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No-deal Brexit had become a 'serious possibility': UK industry chief Carolyn Fairbairn

File phopto: Carolyn Fairbairn speaks at the annual Confederation of British Industry (CBI) conference in central London. Photograph:( AFP )

AFP London, United Kingdom Jul 29, 2019, 03.13 PM (IST)

The head of Britain's big business lobby on Monday urged companies to shift to "an emergency footing" as the prospect of a no-deal Brexit becomes more likely.

The Confederation of British Industry in a report also warned that the European Union was less prepared than Britain for such an eventuality but said both sides were not ready.

CBI chief Carolyn Fairbairn wrote in The Times that a no-deal Brexit had become a "serious possibility".

"Now is the time to shift to an emergency footing."

"While it's not possible to seal our economy from all the damage the floodwaters of no-deal will cause, we can lay down the sandbags and protect as much as we can," she said.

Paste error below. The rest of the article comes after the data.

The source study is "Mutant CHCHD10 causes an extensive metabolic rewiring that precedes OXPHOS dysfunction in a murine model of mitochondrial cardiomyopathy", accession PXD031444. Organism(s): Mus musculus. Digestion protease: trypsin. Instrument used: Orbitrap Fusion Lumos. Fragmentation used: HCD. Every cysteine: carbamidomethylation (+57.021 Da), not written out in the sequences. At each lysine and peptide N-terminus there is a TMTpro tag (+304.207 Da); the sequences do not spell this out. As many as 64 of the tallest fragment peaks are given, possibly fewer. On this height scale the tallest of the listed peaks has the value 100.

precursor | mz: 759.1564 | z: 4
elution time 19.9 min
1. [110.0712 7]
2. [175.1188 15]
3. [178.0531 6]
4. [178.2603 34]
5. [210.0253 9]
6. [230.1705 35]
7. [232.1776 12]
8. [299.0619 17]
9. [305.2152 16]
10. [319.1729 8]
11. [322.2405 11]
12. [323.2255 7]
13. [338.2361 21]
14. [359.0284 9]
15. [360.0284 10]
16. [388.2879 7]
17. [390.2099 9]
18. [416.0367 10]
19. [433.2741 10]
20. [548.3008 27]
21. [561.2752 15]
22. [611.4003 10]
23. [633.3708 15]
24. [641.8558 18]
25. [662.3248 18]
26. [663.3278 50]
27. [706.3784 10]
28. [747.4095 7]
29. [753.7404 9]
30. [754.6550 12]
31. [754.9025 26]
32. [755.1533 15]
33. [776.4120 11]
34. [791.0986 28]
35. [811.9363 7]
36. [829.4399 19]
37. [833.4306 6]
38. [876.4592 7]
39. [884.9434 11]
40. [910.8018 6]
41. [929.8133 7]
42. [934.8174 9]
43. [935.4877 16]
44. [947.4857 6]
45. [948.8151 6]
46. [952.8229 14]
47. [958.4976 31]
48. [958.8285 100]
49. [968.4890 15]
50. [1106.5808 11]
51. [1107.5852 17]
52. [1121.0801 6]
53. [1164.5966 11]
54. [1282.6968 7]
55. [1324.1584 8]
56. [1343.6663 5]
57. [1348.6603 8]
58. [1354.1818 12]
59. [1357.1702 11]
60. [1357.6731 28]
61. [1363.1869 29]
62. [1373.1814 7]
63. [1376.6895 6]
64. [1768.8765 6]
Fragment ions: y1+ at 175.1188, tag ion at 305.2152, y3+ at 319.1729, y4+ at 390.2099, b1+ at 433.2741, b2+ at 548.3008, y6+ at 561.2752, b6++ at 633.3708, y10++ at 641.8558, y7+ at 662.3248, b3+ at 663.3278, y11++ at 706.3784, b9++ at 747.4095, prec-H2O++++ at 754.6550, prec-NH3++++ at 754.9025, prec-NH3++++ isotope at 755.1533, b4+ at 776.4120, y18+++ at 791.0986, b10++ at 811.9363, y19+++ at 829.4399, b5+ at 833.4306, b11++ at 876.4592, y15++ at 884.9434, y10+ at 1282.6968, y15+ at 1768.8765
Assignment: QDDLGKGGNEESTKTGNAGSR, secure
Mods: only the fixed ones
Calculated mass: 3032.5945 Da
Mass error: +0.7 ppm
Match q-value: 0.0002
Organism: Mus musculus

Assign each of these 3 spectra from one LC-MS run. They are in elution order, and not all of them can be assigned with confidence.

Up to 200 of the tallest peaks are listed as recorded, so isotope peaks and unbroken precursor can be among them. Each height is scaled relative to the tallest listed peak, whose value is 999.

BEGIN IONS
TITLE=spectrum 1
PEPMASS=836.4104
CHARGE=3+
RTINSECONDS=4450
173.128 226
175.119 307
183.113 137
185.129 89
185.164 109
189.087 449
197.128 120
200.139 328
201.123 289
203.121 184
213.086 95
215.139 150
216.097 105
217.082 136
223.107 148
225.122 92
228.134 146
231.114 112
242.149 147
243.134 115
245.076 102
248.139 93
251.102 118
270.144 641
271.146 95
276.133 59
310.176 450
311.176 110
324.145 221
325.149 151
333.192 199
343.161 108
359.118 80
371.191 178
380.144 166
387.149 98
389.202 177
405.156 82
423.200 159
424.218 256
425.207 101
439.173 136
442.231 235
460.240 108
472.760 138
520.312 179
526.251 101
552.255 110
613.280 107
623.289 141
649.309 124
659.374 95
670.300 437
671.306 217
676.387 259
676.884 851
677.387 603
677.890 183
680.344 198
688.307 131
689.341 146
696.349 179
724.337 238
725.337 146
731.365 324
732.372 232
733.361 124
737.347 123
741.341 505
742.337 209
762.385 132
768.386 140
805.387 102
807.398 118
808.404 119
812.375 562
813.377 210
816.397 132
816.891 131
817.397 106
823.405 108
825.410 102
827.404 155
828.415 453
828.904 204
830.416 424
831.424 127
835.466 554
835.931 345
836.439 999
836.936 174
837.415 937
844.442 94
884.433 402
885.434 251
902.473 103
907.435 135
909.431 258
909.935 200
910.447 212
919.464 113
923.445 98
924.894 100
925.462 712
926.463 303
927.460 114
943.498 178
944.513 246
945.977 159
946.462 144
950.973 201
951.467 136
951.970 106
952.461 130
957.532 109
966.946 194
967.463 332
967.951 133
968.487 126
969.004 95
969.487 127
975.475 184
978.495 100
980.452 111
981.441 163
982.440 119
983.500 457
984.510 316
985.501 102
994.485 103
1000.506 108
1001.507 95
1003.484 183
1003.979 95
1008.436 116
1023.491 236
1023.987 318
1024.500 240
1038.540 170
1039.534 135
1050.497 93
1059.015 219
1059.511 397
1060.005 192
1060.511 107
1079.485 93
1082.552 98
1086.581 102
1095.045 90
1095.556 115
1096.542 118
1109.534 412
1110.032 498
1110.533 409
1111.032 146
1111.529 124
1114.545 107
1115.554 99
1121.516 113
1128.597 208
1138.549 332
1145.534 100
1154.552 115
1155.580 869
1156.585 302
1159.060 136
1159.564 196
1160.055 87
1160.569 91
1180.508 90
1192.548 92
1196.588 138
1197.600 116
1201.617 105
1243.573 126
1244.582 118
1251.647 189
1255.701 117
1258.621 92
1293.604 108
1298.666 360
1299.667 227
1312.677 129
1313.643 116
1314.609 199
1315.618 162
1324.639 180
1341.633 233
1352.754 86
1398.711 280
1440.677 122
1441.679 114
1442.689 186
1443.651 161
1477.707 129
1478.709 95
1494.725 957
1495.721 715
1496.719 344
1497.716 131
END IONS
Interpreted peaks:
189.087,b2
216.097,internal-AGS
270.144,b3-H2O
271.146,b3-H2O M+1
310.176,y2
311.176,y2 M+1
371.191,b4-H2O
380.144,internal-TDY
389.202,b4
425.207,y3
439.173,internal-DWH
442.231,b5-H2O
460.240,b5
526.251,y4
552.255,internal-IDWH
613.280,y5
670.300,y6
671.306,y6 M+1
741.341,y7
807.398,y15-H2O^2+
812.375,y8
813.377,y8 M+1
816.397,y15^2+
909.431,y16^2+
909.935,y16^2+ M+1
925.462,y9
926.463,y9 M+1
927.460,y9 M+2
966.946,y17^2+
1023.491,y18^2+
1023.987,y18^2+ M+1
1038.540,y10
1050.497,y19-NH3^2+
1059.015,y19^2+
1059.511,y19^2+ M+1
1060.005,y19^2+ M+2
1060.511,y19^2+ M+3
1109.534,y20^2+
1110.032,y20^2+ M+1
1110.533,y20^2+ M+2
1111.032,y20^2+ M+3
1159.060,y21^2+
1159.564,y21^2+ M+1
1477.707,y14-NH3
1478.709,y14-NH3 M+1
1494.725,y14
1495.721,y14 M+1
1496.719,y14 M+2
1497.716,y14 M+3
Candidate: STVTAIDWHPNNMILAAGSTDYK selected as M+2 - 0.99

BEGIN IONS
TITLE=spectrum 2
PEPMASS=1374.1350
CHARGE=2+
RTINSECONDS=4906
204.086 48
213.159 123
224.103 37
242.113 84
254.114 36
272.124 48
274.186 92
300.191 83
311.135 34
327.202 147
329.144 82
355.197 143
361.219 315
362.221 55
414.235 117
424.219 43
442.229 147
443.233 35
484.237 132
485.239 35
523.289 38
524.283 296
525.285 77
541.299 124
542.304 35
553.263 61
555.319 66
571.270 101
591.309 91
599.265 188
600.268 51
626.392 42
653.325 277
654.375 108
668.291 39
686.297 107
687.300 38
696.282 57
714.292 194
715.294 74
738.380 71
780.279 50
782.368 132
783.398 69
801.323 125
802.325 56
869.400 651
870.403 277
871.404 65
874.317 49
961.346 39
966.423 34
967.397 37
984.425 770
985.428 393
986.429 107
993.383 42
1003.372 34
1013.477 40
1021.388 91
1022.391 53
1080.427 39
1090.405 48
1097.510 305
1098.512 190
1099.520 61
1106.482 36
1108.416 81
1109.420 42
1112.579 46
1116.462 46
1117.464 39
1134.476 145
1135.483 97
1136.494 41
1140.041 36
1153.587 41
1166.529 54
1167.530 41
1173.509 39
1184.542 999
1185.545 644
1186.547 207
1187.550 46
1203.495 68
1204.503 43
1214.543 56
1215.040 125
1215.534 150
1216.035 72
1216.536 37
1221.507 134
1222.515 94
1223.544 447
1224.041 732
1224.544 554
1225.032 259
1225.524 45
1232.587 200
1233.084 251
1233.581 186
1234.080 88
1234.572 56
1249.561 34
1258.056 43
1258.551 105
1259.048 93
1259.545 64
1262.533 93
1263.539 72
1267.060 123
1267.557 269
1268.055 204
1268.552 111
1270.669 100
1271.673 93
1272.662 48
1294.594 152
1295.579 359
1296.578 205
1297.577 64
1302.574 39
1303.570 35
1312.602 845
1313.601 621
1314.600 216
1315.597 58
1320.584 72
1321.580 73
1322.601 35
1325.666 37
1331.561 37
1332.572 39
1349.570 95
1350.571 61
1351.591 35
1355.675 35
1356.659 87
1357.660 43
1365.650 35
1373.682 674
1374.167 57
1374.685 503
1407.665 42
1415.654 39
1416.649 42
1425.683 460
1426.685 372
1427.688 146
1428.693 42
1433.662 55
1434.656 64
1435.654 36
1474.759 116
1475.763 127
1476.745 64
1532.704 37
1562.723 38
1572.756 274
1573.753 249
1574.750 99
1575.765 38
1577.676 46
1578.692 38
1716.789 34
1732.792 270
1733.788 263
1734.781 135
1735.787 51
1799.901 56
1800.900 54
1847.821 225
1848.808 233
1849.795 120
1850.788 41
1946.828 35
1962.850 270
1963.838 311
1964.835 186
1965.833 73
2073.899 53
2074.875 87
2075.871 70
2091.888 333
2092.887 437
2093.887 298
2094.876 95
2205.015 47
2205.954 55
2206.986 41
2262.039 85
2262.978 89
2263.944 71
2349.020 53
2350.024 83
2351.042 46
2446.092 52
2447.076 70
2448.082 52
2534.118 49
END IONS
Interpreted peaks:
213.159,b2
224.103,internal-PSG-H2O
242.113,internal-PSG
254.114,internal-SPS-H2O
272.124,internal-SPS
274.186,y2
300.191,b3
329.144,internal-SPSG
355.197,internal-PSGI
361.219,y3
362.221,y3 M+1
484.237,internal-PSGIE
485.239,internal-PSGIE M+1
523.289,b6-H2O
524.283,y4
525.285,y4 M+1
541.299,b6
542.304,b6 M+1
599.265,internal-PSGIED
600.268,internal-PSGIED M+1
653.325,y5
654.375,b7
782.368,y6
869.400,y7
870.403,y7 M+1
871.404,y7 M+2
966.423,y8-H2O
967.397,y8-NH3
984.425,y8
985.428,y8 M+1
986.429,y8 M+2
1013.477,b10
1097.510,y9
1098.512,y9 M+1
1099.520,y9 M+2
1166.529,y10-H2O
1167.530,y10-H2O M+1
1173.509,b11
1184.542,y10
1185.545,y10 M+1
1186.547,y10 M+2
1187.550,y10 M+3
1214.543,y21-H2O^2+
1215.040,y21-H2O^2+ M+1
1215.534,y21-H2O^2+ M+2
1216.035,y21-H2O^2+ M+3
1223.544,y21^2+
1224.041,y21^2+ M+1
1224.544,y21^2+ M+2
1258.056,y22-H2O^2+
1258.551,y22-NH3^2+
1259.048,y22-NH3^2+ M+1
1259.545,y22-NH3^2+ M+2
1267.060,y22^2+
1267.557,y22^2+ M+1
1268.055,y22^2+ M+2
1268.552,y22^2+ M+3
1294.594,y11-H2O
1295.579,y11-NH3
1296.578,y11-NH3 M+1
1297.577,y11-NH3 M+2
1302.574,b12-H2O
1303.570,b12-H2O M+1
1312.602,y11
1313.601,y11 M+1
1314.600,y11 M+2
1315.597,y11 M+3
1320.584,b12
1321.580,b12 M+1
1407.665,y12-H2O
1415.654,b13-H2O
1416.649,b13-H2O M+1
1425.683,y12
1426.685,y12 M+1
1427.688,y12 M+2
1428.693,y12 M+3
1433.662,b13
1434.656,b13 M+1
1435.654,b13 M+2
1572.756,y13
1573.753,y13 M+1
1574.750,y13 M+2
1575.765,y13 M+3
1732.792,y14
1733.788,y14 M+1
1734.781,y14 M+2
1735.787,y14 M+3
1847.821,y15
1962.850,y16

The CBI's head of EU negotiations Nicole Sykes, however, tweeted that it was "like putting sandbags down for a flood.

"Your kitchen's still going to be underwater but MAYBE we can save the bedroom upstairs," she wrote.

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The CBI report said: "The EU lags behind the UK in seeking to prevent the worst effects of a no-deal scenario.

"Although businesses have already spent billions on contingency planning for no-deal, they remain hampered by unclear advice, timelines, cost, and complexity," it said.

The report noted that larger companies in highly regulated areas such as financial services had prepared contingency plans but preparations in other sectors such as agriculture and manufacturing were lagging behind.

"There's a great deal more that the government, and firms, must do," Fairbairn said, calling in particular for a government information campaign to target smaller businesses that need the most help to prepare.

But she concluded that even with preparations in place "the shock of no-deal can only be reduced, not removed. It's a shock that will reverberate for years to come".

Story highlights

The Confederation of British Industry in a report warned that the European Union was less prepared than Britain for such an eventuality but said both sides were not ready.